Comment: 	RE: SHK 18.0554 Redheads

Early Modern reproductive theories (which often had their roots in 
Aristotle and Galen, compounded with folklore) tried to explain away 
various birth attributes.  Almost invariably it was the mother's 
'fault'; from the baby being the wrong sex through to hair colour and 
birth marks.  One explanation for redheads was that they were conceived 
as a result of intercourse during the menstrual period (generally 
regarded as a time of enforced abstinence).  This, or similar belief, 
could possibly explain the Jewish antipathy to redheads, and the 
difficulty red haired girls had finding husbands, as described by 
Abigail's grandmother. Living proof that mum had disobeyed the rules as 
laid down in Leviticus about sex and menstruation, and possibly would 
follow mum's example!  Lest this all sound very fanciful, try to get 
hold of a copy of "Aristotle's Masterpiece", a sort of a sex education 
manual known to have been in print since at least the 17th century, and 
still around early in the 20th century.  It quotes Aristotle as the 
authority for everything, including the amazing information that cats 
give birth through their mouths!

Cheers,
Judi

[9]-----------------------------------------------------------------
From: 		Carol Morley <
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Date: 		Thursday, 23 Aug 2007 11:00:18 +0000
Subject: 18.0554 Redheads
Comment: 	RE: SHK 18.0554 Redheads

In my recent edition of the plays of William Heminge, I touched on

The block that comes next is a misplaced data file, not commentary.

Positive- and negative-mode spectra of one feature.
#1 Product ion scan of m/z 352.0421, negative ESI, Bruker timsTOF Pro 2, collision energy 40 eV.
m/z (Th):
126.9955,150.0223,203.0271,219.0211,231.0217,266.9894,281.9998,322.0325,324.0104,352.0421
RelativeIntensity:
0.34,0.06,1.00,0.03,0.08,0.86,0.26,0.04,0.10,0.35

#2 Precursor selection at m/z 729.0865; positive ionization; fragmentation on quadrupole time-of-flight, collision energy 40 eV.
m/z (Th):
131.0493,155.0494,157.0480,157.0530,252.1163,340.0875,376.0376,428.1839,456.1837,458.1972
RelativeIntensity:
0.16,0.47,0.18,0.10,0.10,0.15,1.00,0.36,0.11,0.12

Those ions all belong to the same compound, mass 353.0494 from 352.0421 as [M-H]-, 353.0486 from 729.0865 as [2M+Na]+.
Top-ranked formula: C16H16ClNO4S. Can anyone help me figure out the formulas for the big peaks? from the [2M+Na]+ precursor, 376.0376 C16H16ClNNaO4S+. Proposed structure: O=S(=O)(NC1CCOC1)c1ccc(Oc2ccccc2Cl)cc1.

possible reasons for his Jewes Tragedy having no record of contemporary 
performance. Its inordinate length for one thing, would have put any 
company off and Heminge/ King's Men family friction may also have closed 
doors. The idea that a stage populated scene after scene by large 
quantities of Jewish characters putting a strain on any conceivable red 
wig budget had never occurred to me before. Probably just as well.

[10]-----------------------------------------------------------------
From: 		Frank Whigham <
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Date: 		Thursday, 23 Aug 2007 10:37:10 -0500
Subject: 18.0548 Redheads
Comment: 	Re: SHK 18.0548 Redheads

No doubt this topic can morph in a variety of directions. One is this 
question of distinctive Jewish dress. It certainly seems reasonable to 
think of Shylock, per Ed Taft, as dressed more plainly than the 
"Christians with varnished faces," esp. if men such as Bassanio are the 
correlative (see Vecelli's illustration of an "Italian Young Man" 
reproduced at p. 30 of the new Oxford edition).

Another possible clue to Shylock's appearance occurs in 1.3, when he